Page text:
The St. Paws Thrift Store (3275 E. Platte Ave.) is filled with the diverse staples of any typical second-hand shop: zebra-striped shoes, a blender, a bicycle and some miscellaneous glassware. But the item that best epitomizes the store is a lime-green knit sweater with a spotted dog on the front. It has nothing to do with the flamboyant color, but the unique mission behind this seemingly ordinary thrift store — to benefit man’s best friend (and other critters).
Since opening in February this year, this nonprofit has aimed to raise money for local and surrounding area rescue and welfare groups through selling items donated by the community.
On Friday, June 3, just over 12 weeks after opening, St. Paws donated $500 to five animal rescue organizations: Kritter Karavan focuses on education and giving small exotic animals a forever home; Look What the Cat Brought In is a local cat shelter founded in 2008; Hamlett Spay and Neuter Clinic provides affordable sterilization of both dogs and cats; Westie Rescue locally represents Westie Rescue Network Inc.; and SAINT Rescue is a shelter that identifies and adopts out abused and mistreated animals in eastern El Paso County. This was second donation cycle for St. Paws. The store aims to hand out donations every two months.
St. Paws volunteer and board member Linda Hoover says St. Paws hoped that the community would respond to its mission so positively. “It’s going beyond our wildest dreams, the idea that the community has gotten behind us.”
St. Paws President Vicki Doerfler says the idea for St. Paws sprang from the exhaustion of organizing just one fundraising event for a single rescue group — and then having to start the process over. She realized the need for a source of perpetual animal rescue funding that would allow groups to focus less on money and more on their main mission: rescuing and rehabilitating animals.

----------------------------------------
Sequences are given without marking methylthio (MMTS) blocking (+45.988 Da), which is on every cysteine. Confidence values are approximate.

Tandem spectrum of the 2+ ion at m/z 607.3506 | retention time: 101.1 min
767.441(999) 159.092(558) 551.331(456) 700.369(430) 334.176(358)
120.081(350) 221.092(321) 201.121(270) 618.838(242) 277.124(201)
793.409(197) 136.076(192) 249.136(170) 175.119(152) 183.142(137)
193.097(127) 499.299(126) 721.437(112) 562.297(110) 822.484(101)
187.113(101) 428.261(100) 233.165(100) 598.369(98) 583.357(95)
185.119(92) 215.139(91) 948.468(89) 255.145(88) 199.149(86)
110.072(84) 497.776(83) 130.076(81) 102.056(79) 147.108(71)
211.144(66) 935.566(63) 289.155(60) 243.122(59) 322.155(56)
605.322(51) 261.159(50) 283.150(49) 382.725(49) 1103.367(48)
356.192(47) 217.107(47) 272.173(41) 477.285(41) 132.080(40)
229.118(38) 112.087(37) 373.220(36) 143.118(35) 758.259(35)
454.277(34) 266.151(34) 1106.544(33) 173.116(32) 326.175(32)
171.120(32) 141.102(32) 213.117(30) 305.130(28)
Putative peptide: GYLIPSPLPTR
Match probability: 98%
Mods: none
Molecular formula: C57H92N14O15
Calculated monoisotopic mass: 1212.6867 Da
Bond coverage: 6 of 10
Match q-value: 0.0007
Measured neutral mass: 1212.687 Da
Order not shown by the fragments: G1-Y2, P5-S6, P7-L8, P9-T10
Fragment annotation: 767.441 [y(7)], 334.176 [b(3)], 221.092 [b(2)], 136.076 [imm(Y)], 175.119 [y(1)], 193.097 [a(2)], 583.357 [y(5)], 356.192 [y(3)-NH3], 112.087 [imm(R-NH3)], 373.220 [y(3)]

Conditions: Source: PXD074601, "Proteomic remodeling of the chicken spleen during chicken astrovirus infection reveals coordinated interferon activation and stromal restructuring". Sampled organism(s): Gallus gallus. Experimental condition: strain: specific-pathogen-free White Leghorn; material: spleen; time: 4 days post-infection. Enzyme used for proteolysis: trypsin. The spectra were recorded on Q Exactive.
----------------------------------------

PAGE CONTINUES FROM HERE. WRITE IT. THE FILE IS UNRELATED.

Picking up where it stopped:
“Animal rescue can be so draining,” Hoover says. “It’s nice to be around people who believe what you believe.”
Donations are not handed out in a systematic list order. Each month the needs of all eligible rescue groups are examined and St. Paws then targets the groups where the donation will make the greatest impact.
Look What the Cat Brought In will use the donation to care for severely neglected cats they received from a hoarding situation in Arizona.
Jennifer Nosler is the president of Look What the Cat Brought In. “Every time we get a donation it gives us the courage to go forward,” Nosler says. “It’s a foundation to work from.”
Along with raising funds, St. Paws promotes communication between the various local rescue groups. “We want them to feel like they are part of a community where they are not alone,” Hoover says. “We are an additional voice for them. Not everyone can rescue, but we can offer support.”
So get your tail into St. Paws to see what all the bark is about. You can shop Tuesday through Saturday, 10 a.m. to 6 p.m., donate, or volunteer. Learn more on the St. Paws Thrift Store Facebook page.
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